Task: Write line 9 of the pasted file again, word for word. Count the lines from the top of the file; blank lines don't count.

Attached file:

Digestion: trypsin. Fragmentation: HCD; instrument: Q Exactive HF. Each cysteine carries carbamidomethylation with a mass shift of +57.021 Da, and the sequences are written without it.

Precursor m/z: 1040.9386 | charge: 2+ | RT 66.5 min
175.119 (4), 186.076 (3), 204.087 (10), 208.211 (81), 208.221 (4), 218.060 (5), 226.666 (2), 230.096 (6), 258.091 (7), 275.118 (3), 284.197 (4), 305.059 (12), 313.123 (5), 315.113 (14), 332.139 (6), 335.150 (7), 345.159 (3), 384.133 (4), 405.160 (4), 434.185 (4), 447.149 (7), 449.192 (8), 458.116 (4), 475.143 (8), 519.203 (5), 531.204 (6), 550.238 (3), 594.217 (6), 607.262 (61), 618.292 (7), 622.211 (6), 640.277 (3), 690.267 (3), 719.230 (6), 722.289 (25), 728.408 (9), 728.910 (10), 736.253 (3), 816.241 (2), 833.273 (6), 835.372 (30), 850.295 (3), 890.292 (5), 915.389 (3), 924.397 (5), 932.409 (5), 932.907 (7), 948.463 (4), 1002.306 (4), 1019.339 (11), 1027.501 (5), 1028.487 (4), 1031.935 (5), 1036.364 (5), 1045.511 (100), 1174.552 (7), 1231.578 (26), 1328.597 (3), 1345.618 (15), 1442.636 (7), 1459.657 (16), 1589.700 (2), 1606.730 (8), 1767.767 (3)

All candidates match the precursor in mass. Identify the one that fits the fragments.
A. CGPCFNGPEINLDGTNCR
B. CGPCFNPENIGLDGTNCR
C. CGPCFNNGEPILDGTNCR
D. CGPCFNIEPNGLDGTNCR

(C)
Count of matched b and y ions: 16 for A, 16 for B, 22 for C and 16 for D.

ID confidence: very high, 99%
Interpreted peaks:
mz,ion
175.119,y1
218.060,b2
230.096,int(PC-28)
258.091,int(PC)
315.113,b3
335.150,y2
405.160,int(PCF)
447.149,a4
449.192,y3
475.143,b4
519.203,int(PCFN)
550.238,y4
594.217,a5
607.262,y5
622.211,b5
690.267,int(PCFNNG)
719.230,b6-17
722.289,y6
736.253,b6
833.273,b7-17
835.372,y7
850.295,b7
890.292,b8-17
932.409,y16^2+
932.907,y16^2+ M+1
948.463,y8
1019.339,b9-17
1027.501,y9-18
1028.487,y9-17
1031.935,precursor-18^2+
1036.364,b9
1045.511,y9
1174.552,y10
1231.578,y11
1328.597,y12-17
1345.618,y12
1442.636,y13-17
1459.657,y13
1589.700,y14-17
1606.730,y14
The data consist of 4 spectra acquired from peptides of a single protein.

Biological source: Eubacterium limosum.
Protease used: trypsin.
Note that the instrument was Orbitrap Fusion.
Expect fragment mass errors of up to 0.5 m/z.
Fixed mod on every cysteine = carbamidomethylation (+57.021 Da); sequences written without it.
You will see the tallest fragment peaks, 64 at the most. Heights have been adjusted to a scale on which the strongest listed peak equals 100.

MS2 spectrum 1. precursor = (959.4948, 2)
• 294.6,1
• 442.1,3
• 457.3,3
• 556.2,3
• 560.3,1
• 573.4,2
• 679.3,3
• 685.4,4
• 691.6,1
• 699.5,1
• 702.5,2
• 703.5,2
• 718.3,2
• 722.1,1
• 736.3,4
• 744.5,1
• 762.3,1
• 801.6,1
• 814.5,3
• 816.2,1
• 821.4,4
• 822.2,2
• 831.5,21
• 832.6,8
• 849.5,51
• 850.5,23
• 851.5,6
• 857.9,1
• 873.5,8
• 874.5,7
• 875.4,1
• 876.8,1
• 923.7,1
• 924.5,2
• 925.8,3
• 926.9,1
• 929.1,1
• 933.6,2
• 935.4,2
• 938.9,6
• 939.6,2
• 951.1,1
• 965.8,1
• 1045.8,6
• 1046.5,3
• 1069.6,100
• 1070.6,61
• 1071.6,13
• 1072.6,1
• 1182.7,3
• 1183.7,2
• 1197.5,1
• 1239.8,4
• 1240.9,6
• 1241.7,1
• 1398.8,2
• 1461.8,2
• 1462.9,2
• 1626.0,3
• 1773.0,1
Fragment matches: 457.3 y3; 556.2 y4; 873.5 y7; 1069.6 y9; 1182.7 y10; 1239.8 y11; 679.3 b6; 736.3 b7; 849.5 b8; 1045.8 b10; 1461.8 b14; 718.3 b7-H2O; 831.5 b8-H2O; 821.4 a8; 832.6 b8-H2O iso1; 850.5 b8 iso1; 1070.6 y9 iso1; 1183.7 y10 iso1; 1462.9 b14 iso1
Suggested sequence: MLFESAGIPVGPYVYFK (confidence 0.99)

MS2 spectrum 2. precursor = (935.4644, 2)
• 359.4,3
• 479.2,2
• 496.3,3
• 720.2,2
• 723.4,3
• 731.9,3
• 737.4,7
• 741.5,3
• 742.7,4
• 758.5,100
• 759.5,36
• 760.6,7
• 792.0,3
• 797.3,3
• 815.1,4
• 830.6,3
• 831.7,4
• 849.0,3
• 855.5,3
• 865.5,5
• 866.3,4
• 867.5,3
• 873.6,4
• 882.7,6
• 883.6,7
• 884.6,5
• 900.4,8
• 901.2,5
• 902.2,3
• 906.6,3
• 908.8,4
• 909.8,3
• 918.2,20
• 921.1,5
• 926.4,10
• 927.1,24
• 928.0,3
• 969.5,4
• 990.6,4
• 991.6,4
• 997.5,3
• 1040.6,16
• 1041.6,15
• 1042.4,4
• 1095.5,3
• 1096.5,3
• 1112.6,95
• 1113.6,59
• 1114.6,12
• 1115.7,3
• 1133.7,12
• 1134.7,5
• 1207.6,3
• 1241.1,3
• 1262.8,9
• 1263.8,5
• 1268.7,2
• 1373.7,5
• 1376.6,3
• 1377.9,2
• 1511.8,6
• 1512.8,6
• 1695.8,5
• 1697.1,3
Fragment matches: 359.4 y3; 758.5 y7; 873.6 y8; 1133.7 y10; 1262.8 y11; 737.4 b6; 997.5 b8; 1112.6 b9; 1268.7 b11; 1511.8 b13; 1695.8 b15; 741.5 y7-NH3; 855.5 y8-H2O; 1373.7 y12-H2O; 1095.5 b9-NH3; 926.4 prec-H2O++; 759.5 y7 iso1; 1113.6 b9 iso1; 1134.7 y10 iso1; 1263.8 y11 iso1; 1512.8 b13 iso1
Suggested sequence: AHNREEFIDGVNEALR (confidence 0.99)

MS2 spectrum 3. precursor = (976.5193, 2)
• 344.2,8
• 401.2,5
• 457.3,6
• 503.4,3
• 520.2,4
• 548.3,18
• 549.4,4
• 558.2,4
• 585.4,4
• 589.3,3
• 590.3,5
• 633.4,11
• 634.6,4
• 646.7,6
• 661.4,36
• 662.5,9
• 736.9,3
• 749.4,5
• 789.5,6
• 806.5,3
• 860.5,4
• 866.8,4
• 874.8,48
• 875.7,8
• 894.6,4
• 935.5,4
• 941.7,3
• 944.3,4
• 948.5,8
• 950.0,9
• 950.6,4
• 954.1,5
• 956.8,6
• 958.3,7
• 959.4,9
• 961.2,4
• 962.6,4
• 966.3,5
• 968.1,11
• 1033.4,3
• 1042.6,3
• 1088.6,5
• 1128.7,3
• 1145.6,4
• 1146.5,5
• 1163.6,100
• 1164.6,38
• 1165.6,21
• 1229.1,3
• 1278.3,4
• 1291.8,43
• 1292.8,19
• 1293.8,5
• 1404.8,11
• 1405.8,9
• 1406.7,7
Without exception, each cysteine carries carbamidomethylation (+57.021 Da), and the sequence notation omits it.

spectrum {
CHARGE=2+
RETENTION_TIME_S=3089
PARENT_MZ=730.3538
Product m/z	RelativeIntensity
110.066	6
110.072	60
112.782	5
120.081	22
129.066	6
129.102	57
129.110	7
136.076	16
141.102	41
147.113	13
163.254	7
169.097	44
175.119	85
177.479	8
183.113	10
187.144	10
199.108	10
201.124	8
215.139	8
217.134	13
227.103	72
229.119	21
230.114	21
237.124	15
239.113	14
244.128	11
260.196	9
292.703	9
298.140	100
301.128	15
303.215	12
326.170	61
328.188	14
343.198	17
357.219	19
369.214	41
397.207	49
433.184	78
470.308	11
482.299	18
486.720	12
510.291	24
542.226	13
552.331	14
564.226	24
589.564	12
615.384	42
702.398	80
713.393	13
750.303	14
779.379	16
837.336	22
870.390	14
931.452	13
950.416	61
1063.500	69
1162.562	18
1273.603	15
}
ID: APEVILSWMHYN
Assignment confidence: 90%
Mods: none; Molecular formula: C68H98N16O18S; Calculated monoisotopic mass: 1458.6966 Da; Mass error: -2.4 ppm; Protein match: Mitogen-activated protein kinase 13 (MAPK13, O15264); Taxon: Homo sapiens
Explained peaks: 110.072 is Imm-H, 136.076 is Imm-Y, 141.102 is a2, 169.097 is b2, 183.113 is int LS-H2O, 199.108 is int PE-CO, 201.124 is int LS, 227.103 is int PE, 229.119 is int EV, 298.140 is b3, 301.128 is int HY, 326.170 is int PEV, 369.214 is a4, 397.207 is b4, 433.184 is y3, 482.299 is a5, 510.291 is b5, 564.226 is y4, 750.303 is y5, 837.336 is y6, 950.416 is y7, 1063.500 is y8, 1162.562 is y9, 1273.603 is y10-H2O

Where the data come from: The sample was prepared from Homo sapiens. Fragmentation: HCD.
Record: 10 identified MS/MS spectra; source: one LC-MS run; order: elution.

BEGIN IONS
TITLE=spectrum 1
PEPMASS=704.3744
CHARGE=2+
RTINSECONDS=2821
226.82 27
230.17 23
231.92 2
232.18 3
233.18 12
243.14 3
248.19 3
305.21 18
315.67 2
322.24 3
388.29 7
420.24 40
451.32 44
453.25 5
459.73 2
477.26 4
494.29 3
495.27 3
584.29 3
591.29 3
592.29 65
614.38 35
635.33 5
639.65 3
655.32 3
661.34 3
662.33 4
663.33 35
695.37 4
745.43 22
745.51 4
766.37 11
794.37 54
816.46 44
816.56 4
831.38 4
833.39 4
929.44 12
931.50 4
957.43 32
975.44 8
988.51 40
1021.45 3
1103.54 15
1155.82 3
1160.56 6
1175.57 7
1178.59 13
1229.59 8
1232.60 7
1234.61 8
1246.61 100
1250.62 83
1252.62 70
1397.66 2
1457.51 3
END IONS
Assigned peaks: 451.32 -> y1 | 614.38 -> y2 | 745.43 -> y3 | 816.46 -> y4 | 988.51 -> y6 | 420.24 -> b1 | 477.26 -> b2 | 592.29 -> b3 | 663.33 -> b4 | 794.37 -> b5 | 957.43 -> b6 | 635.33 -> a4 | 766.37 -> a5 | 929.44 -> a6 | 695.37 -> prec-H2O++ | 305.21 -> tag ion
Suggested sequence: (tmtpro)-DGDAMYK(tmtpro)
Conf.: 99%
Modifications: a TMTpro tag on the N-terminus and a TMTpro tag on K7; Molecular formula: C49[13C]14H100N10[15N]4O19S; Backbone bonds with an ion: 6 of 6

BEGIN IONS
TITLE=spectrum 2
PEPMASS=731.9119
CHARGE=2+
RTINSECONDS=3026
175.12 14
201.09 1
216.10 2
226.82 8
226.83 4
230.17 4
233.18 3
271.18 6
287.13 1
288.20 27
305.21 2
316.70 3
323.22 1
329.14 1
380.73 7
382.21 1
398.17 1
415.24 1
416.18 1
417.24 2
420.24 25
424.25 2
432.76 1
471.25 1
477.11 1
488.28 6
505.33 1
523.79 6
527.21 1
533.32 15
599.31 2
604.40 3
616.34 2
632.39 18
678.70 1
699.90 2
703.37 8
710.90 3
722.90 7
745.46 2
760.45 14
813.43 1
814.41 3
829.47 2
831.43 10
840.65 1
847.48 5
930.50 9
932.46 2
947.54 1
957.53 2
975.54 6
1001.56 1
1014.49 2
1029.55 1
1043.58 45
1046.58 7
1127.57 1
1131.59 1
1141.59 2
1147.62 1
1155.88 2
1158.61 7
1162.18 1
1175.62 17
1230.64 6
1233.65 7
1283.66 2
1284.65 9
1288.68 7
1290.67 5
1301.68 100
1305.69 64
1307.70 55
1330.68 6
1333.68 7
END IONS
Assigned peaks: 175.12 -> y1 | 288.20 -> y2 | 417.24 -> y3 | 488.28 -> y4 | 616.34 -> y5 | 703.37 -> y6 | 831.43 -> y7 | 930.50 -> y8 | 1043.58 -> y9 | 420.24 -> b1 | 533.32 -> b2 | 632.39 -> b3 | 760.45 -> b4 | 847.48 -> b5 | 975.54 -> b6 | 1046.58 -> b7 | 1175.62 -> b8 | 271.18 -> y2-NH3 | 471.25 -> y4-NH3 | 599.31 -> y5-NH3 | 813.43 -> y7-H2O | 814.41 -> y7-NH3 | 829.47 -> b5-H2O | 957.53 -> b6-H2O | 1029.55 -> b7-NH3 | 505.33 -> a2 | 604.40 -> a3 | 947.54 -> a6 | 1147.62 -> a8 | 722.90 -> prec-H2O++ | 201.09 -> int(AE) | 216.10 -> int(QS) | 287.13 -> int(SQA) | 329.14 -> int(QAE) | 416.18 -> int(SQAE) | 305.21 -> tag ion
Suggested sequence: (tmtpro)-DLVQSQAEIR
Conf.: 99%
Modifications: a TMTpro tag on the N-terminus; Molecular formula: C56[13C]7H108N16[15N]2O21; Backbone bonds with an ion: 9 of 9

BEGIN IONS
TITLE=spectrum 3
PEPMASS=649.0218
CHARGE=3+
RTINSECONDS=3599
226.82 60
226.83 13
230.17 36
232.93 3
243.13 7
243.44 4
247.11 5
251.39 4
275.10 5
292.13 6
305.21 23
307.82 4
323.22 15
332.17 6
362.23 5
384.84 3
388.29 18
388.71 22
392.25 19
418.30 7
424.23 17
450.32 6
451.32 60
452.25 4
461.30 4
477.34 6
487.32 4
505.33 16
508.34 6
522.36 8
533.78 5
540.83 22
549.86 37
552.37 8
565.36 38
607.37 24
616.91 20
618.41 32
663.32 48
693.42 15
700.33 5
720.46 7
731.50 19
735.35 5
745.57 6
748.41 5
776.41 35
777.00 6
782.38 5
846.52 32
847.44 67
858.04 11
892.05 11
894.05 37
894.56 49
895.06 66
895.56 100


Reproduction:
(C)